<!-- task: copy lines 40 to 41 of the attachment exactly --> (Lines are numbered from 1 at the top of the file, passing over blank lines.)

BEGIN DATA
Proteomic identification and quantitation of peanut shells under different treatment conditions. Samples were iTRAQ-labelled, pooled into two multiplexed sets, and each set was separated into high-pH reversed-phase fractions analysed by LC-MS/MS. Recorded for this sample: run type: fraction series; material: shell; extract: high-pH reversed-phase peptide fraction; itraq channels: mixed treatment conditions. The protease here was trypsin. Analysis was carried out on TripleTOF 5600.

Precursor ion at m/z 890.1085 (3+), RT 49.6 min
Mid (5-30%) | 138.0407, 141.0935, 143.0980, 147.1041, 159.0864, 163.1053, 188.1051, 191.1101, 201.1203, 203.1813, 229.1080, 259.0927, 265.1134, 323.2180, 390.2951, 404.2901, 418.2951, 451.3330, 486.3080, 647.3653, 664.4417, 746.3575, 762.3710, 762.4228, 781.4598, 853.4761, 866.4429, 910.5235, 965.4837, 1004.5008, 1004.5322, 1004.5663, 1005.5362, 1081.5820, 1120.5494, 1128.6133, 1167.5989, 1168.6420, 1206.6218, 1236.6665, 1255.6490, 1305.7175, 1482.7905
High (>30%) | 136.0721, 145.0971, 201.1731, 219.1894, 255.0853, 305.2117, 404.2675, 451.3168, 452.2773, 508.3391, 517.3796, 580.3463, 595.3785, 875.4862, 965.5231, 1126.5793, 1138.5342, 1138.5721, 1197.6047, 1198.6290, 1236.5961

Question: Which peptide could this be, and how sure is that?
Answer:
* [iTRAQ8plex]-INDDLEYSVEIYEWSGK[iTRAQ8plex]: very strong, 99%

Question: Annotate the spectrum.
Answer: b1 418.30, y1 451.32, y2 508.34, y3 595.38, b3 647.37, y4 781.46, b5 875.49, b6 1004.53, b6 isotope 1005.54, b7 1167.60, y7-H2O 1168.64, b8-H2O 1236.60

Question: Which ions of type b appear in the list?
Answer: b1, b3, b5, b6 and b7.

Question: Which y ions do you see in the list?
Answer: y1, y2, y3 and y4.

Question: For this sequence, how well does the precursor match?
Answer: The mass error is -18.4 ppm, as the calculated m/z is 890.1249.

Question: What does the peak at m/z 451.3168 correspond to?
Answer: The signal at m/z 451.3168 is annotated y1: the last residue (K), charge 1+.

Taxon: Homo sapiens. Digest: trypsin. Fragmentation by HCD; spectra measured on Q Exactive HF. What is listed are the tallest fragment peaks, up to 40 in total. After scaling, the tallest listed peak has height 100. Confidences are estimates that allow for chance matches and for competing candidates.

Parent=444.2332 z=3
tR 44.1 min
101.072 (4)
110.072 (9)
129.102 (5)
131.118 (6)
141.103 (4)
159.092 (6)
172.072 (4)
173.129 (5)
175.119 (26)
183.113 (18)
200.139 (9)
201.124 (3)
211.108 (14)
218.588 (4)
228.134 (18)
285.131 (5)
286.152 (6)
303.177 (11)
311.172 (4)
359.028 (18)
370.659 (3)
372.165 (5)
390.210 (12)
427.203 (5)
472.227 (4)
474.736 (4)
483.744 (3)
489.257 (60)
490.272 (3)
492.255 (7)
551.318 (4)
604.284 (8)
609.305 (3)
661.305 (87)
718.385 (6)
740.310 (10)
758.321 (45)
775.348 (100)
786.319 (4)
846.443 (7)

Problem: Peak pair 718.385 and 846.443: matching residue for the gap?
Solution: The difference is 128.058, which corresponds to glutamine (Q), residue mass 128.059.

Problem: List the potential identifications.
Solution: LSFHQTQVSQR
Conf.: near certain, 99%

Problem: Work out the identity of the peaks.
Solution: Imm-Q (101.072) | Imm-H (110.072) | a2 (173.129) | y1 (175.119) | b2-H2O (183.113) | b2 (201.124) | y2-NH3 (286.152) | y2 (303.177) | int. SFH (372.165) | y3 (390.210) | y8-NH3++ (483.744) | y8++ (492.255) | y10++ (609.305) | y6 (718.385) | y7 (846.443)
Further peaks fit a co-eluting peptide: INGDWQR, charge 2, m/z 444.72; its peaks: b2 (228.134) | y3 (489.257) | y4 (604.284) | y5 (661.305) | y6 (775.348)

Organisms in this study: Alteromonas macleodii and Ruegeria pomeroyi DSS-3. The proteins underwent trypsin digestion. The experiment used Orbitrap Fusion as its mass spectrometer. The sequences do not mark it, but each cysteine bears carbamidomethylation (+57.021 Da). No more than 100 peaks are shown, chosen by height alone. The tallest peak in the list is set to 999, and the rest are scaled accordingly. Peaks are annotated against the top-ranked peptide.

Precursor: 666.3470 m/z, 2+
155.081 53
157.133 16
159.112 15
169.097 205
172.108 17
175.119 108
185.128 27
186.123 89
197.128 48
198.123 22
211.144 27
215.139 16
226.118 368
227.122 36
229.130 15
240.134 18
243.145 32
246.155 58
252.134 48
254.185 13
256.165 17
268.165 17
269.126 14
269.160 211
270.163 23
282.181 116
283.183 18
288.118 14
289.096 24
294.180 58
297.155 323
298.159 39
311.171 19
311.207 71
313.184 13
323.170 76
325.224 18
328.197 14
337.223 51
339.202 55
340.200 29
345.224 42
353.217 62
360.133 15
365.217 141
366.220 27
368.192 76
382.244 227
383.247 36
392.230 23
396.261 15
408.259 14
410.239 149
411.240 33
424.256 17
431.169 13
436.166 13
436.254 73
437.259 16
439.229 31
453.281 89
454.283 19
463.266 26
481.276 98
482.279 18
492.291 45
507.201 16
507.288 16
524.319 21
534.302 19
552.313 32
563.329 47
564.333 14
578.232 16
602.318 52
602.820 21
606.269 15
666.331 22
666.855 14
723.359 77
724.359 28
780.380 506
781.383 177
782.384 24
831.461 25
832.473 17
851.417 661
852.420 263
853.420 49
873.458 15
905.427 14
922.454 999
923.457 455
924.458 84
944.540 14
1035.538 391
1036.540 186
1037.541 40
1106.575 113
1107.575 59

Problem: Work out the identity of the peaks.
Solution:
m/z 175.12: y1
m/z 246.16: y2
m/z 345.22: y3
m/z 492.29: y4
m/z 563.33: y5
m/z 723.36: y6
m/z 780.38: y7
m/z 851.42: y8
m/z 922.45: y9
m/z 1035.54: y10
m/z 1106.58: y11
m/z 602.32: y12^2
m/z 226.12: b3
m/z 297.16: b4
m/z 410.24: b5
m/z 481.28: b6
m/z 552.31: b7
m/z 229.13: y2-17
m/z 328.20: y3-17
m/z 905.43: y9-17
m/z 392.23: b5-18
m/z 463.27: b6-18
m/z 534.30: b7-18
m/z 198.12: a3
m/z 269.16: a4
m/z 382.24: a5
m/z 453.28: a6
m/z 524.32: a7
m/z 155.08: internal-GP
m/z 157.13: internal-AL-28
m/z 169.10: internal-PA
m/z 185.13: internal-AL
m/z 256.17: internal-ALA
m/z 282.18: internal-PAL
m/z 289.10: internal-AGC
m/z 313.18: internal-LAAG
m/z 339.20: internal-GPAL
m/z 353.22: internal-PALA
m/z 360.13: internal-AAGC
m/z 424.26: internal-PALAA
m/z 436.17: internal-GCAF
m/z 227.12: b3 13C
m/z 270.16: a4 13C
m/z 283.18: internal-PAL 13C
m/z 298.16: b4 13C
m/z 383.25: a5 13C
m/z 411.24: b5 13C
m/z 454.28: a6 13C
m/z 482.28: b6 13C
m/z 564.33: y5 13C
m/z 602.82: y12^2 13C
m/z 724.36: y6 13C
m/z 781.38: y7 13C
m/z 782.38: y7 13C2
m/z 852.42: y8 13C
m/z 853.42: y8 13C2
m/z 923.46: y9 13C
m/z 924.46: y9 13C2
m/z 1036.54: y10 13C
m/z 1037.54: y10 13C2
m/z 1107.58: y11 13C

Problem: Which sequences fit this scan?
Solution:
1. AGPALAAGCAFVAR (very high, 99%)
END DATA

359.028 (18)
370.659 (3)